On October 18, 2023 an interesting study appeared in the Proceedings of the Royal Society B: Biological Sciences entitled  Survival improvements of marine mammals in zoological institutions mirror historical advances in human longevity The study, conducted by a 41-author team, led by Species360 and Dr. Morgane Tidiere of the University of Southern Denmark, noted that there is an “intense public debate” over marine mammals held in captivity based on “the assumption that survival in zoological institutions remains lower than the wild.”  However, the study’s findings “contradict arguments of poor of lower survival in zoological institutions than in natural habitats.”

The study focused on four species of marine mammals:  harbor seal (Phoca vitulina), California sea lion (Zalophus californianus), polar bear (Ursus maritimus) and the common bottlenose dolphin (Tursiops truncatus).  The study assessed long-term changes (1829-2020) in population welfare among 8,864 individuals in the four species group which represented 63.4% of all marine mammal recorded in the global Species360 Zoological Information Management System (ZIMS).  The study employed two demographic measures – life expectancy (the average lifespan in a population) and lifespan equality (the concentration of deaths at older ages relative to life expectancy).  For the California sea lion and polar bear, the study was divided into four periods for comparison:  pre-1975, 1975-1989, 1990-2004 and 2005-2020. For the harbor seal and bottlenose dolphin, in was three periods:  pre-1990, 1990-2004 and 2005-2020.

The study concluded that:

Our findings highlight the effects of improvements in species-specific knowledge, management and care practices in modern zoological institutions, as the four species analysed today live on average 1.65–3.55 times longer than their wild counterparts.   In addition, we found a significant increase in first-year and adult survival across time in marine mammal facilities. Thus, our results contradict arguments of poor or lower survival in zoological institutions than in natural habitats.  [Emphasis added.]

The improvements in life expectancy and first-year survival for the bottlenose dolphin and California sea lion confirmed other reports as to these two species as well as for the killer whale where longer lifespans in zoological settings also has been observed (albeit debated).  However, this was the first reported indication of improvements in longevity for harbor seals and polar bears in zoological institutions.  The authors compared these results to similar historical trends among humans:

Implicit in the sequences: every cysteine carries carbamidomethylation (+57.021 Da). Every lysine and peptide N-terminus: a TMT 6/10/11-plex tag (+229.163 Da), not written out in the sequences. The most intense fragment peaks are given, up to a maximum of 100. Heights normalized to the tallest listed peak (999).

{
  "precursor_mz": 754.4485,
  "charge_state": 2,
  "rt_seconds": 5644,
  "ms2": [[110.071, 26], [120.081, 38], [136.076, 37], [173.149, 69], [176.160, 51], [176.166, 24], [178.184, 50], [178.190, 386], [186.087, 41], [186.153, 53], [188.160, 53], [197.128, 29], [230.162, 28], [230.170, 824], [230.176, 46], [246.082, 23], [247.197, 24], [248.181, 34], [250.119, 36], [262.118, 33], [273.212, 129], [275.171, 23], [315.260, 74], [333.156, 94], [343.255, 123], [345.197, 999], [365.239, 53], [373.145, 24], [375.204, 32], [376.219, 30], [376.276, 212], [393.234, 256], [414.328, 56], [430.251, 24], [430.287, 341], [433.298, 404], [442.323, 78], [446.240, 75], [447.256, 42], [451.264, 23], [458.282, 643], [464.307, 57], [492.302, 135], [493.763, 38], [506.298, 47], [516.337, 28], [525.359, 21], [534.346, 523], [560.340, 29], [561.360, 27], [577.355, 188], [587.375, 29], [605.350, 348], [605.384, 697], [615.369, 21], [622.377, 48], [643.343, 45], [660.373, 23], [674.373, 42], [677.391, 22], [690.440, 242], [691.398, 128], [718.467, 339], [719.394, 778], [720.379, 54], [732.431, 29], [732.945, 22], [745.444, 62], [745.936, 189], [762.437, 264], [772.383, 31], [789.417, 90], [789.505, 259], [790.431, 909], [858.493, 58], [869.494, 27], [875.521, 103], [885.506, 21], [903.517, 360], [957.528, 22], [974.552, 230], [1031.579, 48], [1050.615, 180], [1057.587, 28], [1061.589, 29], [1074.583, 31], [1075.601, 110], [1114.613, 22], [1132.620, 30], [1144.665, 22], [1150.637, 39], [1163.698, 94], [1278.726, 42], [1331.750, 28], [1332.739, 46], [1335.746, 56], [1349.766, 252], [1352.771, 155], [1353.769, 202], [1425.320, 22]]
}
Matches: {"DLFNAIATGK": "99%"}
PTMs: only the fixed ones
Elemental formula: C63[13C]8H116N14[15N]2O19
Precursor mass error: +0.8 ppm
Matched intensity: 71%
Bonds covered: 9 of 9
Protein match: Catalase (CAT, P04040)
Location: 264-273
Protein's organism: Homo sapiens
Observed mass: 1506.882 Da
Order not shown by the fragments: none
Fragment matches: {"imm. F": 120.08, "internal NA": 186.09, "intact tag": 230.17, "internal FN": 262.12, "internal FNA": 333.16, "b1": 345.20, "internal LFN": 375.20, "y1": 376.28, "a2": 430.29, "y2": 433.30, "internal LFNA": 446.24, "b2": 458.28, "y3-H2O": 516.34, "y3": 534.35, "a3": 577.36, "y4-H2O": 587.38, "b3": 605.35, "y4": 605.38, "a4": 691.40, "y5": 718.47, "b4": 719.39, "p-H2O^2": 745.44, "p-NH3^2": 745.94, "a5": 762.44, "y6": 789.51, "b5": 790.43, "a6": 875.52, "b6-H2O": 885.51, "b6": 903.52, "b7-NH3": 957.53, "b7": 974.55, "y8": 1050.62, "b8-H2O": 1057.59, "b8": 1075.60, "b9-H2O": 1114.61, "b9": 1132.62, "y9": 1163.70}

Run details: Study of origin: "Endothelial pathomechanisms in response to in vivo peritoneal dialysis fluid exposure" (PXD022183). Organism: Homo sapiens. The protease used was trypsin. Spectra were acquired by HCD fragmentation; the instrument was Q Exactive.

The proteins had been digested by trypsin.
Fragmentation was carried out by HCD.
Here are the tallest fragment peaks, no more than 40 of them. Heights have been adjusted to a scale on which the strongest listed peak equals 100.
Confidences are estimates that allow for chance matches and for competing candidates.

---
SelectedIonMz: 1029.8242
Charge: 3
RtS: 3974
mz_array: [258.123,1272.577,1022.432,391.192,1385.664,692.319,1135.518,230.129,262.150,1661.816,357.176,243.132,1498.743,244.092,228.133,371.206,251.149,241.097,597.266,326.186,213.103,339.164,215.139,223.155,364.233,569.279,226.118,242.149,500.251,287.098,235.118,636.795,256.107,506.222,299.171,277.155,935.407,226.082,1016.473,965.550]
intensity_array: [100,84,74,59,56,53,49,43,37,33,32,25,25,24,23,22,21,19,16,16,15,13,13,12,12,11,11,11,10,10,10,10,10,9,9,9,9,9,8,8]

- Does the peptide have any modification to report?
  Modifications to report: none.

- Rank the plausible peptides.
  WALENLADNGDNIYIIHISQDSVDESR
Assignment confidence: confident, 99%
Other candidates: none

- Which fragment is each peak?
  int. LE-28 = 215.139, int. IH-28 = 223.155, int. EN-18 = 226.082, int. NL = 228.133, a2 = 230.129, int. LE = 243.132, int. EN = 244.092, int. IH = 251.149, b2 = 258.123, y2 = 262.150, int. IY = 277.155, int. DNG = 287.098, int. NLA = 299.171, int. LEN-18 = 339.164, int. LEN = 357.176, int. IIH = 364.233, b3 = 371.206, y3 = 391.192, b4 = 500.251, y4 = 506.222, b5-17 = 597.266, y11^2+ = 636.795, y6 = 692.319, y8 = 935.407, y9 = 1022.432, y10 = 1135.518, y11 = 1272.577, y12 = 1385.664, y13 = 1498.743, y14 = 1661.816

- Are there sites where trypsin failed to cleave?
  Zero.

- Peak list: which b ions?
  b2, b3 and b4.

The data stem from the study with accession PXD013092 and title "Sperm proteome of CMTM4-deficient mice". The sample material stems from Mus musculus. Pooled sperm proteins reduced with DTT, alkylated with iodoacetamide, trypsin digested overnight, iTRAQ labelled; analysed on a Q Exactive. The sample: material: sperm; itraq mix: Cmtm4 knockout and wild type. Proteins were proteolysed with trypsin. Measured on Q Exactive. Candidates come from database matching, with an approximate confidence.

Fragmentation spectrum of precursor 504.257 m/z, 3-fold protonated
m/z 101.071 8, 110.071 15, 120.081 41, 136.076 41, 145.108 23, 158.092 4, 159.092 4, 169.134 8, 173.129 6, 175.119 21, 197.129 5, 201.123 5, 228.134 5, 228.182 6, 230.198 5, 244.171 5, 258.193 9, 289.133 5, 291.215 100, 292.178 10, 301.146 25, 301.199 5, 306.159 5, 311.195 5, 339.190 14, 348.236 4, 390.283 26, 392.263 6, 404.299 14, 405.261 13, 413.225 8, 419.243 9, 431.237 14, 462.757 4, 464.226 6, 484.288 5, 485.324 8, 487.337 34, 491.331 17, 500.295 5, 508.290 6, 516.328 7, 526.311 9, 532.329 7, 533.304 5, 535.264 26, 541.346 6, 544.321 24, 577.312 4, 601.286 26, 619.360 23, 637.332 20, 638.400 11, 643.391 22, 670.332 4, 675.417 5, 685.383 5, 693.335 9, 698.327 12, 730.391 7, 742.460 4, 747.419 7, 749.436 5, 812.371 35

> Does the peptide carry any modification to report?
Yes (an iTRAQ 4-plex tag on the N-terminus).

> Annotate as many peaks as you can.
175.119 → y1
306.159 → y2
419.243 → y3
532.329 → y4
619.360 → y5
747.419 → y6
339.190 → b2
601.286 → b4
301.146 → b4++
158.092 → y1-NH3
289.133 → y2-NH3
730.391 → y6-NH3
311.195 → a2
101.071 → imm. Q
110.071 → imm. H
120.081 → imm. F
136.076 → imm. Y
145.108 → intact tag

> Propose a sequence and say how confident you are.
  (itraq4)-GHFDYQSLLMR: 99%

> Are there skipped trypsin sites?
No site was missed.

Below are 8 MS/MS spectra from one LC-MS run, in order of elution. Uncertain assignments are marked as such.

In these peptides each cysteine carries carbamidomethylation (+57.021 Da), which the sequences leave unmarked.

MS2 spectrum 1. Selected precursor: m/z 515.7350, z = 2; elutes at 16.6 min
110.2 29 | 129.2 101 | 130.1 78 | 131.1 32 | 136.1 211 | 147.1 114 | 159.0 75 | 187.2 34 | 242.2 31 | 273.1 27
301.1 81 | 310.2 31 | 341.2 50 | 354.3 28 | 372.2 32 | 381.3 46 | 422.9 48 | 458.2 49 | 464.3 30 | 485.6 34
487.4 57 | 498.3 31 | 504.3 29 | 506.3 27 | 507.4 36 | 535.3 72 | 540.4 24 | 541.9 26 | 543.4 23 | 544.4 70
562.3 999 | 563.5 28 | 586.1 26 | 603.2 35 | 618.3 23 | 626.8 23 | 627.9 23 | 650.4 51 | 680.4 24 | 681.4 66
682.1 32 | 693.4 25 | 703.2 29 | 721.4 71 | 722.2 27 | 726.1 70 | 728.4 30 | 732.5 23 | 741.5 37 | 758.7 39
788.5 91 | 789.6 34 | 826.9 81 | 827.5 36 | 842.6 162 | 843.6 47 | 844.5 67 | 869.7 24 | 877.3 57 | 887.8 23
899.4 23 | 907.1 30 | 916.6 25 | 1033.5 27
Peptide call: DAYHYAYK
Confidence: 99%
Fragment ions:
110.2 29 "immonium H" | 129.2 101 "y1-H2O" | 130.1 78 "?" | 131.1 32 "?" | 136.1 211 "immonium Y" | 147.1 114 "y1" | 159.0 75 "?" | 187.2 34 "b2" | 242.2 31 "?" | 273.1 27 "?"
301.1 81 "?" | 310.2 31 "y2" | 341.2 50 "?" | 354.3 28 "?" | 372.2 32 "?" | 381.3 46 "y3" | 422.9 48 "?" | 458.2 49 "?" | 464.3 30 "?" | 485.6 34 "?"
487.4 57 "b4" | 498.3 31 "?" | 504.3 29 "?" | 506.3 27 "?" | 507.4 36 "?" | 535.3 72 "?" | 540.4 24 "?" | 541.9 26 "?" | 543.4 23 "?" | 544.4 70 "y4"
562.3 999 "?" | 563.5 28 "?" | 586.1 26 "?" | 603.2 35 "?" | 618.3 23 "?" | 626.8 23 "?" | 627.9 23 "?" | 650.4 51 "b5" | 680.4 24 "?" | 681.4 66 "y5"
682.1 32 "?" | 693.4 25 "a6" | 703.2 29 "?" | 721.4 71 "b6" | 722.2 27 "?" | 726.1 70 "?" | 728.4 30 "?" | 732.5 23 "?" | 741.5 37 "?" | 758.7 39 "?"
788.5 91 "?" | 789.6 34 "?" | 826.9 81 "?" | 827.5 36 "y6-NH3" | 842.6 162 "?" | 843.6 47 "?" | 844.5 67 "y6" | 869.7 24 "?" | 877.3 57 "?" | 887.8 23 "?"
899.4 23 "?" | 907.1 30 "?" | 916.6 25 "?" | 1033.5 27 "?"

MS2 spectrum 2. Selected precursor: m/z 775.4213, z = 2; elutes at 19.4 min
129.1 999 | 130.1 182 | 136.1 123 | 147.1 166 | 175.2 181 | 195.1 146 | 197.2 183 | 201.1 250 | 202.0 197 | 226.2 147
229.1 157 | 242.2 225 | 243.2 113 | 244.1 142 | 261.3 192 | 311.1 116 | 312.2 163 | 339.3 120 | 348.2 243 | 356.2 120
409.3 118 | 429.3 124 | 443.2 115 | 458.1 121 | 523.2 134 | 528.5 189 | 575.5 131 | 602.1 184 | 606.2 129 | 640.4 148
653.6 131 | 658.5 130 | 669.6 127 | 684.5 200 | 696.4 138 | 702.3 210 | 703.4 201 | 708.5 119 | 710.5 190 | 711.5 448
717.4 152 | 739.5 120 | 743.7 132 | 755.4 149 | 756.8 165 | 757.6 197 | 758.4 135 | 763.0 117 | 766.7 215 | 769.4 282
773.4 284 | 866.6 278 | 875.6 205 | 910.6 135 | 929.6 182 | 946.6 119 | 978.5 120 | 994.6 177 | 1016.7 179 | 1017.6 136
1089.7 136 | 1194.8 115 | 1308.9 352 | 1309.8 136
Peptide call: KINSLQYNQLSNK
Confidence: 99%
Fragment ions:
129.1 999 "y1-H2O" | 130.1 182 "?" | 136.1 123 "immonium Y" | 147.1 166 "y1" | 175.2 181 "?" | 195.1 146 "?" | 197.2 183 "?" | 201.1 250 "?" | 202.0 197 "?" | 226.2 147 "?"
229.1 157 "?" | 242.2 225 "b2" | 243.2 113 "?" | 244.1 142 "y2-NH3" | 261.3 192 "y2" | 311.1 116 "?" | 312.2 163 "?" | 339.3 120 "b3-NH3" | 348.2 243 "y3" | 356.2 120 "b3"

Among humans, increases in life expectancy and lifespan equality have been attributed to the effect of social, economic and public health advances on mortality rates.  Similarly, animals living in modern zoological institutions are shielded from many pressures affecting mortality (e.g. starvation, disease, parasites, environmental impacts).  Interestingly, at the population level, the demographic patterns of marine mammals in zoological institutions across time (and between wild and zoo populations) are qualitatively similar to those observed during the industrial revolution in humans. Specific changes in zoological management practices over the last decades . . . likely have contributed to the demographic improvements we found.  In the nineteenth century, many zoological institutions started as menageries, where conditions for animals were poor, and survival was low. In the 1960s and 1970s, practical experience increased, and laws were passed to improve species conservation in the wild and animal care in zoological institutions (e.g. the Animal Welfare Act and the Marine Mammal Protection Act in the USA).  In the 1970s and 1980s, the establishment of regional zoo associations, accreditation standards coordinated breeding programmes, shared databases, and professional networks further enabled zoological institutions to acquire and share knowledge about their animals and collectively improve welfare standards.

So the debate over whether animals should be held in exhibition facilities such as zoos goes on.  But this study undermines the animal activist argument that animals in a zoological setting live shorter lives than their free-ranging counterparts.